Even with a population that continues growing by the U-Haul, Austin is consistent. The folks of Central Texas can't get enough music, and they love the food. Places like Central Market, Jovita's, Threadgill's, and the Broken Spoke combine the two to great effect. The Empanada Parlour and the Imperial Golden Crown Harmonizers, however, take the combination to another level.
Every Sunday starting at noon, some of the best musicians in town gather for Sunday brunch at the Sixth Street eatery. The delicious offerings on the buffet table aside, the real attraction is the music: the pure and inspirational sounds of the Imperial Golden Crown Harmonizers. While their name might suggest otherwise, they aren't a long-running Eastside gospel institution. Even when they pass the "collection plate" and announce that every penny goes to a local charity, the spirit of giving is slightly less orthodox than that found in formal houses of worship.
Today, the Imperial Golden Crown Harmonizers are producer/guitarist Gurf Morlix, guitarist Malcolm "Papa Mali" Welbourne, bass player Sarah Brown, guitarist Scrappy Jud Newcomb, vocalist Martha Merriell, keyboard player Nick Connelly, and drummer Paul "Buddha" Mills. It's an assembly of talent with a pedigree that stretches from one side of the Austin music scene to the other and beyond. The idea for the group began with a conversation between Antone's Blue Monday bass player Larry Fulcher and Welbourne and Newcomb.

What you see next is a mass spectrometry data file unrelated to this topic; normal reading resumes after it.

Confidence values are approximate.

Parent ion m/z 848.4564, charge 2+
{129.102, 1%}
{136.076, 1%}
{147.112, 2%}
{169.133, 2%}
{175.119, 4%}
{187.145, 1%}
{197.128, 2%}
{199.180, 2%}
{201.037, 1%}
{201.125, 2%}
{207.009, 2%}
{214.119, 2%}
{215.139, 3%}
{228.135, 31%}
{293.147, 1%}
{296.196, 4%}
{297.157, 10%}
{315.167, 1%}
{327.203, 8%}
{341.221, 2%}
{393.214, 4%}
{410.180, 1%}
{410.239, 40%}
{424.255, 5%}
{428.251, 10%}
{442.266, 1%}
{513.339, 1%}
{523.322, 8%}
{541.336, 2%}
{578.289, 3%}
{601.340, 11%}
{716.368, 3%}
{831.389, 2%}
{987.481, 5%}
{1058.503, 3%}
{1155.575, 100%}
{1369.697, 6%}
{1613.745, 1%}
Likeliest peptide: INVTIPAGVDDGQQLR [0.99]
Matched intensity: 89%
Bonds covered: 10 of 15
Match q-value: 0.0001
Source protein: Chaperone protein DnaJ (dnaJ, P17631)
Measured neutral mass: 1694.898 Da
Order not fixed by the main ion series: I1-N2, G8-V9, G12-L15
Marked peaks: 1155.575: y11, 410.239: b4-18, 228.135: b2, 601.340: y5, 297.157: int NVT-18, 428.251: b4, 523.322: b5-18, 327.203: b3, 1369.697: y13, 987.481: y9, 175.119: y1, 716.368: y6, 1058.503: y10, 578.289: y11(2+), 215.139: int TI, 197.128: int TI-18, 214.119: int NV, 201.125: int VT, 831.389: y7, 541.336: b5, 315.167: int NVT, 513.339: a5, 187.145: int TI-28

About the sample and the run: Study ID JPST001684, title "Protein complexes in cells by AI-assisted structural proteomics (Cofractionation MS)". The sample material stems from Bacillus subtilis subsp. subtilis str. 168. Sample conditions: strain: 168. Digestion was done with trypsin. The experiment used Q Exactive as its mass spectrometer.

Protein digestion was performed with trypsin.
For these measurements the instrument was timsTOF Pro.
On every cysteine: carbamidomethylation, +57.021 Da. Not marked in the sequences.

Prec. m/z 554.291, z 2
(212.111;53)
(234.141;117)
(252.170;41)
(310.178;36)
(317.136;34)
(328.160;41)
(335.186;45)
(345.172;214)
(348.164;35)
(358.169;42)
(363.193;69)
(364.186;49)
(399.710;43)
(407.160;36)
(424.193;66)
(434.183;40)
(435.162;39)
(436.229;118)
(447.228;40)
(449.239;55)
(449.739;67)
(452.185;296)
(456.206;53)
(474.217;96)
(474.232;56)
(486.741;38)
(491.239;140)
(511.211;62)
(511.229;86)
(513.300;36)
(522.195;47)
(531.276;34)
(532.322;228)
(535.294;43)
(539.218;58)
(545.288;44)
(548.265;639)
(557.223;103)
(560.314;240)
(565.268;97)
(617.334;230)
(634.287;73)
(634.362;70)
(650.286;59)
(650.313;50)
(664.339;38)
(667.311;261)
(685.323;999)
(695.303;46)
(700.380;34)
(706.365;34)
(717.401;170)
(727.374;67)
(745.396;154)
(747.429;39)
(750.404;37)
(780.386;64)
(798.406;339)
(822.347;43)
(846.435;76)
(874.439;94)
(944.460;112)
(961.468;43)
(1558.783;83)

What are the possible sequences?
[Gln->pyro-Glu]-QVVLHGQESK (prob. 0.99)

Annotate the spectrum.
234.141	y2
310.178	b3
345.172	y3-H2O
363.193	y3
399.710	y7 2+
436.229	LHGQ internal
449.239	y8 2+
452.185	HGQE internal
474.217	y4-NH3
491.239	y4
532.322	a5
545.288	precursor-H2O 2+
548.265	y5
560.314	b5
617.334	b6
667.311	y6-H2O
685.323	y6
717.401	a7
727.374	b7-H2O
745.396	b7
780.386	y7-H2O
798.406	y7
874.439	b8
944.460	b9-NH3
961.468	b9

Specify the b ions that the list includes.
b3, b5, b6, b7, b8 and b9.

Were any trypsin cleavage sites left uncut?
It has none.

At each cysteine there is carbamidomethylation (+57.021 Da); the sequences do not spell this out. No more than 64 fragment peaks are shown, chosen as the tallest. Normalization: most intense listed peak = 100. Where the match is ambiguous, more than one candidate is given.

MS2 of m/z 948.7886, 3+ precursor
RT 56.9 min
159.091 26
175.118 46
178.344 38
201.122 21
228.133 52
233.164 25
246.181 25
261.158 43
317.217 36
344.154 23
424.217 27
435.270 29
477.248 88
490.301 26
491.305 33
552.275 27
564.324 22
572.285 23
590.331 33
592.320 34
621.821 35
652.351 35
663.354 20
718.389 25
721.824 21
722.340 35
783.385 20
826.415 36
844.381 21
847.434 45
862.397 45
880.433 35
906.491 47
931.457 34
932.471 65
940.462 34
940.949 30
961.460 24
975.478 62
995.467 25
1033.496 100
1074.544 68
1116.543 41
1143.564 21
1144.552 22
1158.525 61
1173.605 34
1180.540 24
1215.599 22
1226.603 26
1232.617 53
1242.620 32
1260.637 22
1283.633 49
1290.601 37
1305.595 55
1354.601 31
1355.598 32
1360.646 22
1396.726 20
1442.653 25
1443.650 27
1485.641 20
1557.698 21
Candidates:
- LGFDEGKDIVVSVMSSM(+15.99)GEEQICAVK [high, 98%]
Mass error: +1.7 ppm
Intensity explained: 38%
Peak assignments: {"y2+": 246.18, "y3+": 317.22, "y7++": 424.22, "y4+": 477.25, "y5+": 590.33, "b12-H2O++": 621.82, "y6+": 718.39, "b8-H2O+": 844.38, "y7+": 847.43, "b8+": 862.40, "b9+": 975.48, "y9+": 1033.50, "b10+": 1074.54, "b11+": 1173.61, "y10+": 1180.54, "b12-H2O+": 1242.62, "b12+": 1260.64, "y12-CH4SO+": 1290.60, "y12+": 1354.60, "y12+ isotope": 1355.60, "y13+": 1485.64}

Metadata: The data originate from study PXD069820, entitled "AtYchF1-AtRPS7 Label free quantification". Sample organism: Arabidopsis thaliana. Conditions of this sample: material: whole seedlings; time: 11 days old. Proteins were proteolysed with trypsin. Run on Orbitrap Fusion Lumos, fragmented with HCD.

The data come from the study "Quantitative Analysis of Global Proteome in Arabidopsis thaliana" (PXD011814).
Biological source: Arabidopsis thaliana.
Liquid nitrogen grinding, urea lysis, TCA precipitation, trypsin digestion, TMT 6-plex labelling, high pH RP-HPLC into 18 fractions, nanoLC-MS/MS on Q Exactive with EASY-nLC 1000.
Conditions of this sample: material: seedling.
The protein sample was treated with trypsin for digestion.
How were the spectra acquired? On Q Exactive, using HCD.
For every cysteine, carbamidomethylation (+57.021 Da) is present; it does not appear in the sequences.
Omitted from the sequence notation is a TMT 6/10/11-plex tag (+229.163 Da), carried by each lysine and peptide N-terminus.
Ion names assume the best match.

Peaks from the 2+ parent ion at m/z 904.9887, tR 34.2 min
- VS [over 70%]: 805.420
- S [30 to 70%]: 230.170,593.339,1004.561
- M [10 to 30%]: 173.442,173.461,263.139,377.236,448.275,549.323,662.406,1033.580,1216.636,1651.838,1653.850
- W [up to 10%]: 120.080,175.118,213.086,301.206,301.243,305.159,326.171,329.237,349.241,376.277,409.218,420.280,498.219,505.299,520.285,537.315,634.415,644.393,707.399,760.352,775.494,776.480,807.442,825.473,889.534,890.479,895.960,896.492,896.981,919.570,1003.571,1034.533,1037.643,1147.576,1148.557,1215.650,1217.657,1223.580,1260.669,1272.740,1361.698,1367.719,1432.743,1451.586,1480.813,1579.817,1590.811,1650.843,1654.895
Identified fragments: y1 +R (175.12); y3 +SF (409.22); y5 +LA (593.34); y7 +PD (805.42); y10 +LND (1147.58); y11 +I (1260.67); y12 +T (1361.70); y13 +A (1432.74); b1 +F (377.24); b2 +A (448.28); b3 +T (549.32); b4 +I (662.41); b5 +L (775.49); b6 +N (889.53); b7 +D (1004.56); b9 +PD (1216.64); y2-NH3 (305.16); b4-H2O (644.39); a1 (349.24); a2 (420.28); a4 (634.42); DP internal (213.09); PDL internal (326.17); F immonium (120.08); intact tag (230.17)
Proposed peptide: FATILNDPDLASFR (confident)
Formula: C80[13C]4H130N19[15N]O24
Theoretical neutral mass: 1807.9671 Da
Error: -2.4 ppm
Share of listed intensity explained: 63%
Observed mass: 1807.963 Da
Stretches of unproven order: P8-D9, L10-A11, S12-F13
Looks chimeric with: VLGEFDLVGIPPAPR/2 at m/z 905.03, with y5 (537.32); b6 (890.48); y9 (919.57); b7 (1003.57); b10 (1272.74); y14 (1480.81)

"I had been talking with Larry," remembers Welbourne, "who at the time was playing with me in the Killer Bees and was also playing a lot with various Antone's house bands. I mentioned to him that I had been interested in playing some gospel music. He said he had been talking to Scrappy about the same thing.
"The three of us then got together with Paul Mills. Malford Milligan had a little free time, so it started out it was just the five of us, all of us singing as well. We had only done a couple of gigs when Malford started getting real busy and Larry did too. So we recruited Sarah Brown to take Larry's place on bass. About that time, Gurf came in to sub for Sarah one time, and we ended up telling him to stick around."
Welbourne chuckles, trying to keep all the personnel straight.
"At some point Barry 'Frosty' Smith joined us on drums and Paul moved over to percussion."
The new group's first gigs were at the now-defunct Hank's Roadhouse on South Lamar. When Hank's closed down, they moved on to the patio at Flipnotics, where they performed on Sunday evenings. Flip's proved too small for the growing number of musicians in the band, so they took over the Continental Club for some evening shows. Soon after, they moved onto Shaggy's on South Congress for Sunday brunch, where they began to draw a regular crowd.